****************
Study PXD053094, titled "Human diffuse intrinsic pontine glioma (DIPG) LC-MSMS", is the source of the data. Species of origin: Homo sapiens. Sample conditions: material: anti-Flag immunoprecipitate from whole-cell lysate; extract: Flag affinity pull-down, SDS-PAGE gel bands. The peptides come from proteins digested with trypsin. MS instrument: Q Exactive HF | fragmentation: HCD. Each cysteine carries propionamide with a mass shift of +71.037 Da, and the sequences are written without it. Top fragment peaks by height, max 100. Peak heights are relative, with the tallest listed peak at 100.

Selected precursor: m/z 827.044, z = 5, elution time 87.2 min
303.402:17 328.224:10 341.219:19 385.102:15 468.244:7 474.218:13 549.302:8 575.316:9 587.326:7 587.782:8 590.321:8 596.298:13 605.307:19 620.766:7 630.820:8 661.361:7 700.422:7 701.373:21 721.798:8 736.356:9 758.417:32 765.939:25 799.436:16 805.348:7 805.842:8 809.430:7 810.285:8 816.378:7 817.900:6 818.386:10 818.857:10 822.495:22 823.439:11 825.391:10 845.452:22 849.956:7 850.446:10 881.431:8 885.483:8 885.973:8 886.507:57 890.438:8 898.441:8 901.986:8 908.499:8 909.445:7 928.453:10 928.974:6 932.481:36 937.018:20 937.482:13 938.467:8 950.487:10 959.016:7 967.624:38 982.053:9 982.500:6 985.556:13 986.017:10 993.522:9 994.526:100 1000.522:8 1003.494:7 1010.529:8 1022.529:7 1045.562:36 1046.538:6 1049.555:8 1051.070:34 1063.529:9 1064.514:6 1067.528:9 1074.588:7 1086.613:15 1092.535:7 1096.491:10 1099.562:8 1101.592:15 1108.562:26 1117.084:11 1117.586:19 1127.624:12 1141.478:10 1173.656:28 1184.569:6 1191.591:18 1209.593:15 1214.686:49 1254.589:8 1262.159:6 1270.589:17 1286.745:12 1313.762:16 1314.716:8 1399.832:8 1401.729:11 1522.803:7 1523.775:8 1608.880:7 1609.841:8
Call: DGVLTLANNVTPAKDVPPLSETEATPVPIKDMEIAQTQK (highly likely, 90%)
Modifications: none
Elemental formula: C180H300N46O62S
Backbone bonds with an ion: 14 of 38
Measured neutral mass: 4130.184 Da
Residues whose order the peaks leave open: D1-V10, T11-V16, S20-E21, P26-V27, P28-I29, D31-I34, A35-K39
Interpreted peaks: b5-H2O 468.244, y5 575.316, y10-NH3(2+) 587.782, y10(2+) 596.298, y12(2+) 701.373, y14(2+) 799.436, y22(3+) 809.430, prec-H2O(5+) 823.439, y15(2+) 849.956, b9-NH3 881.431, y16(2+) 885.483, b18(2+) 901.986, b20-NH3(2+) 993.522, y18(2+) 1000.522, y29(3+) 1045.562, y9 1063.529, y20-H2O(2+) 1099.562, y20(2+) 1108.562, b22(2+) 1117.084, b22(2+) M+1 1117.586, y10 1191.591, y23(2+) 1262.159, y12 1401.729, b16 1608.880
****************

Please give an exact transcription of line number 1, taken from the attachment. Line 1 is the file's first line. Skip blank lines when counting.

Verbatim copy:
Study PXD053094, titled "Human diffuse intrinsic pontine glioma (DIPG) LC-MSMS", is the source of the data. Species of origin: Homo sapiens. Sample conditions: material: anti-Flag immunoprecipitate from whole-cell lysate; extract: Flag affinity pull-down, SDS-PAGE gel bands. The peptides come from proteins digested with trypsin. MS instrument: Q Exactive HF | fragmentation: HCD. Each cysteine carries propionamide with a mass shift of +71.037 Da, and the sequences are written without it. Top fragment peaks by height, max 100. Peak heights are relative, with the tallest listed peak at 100.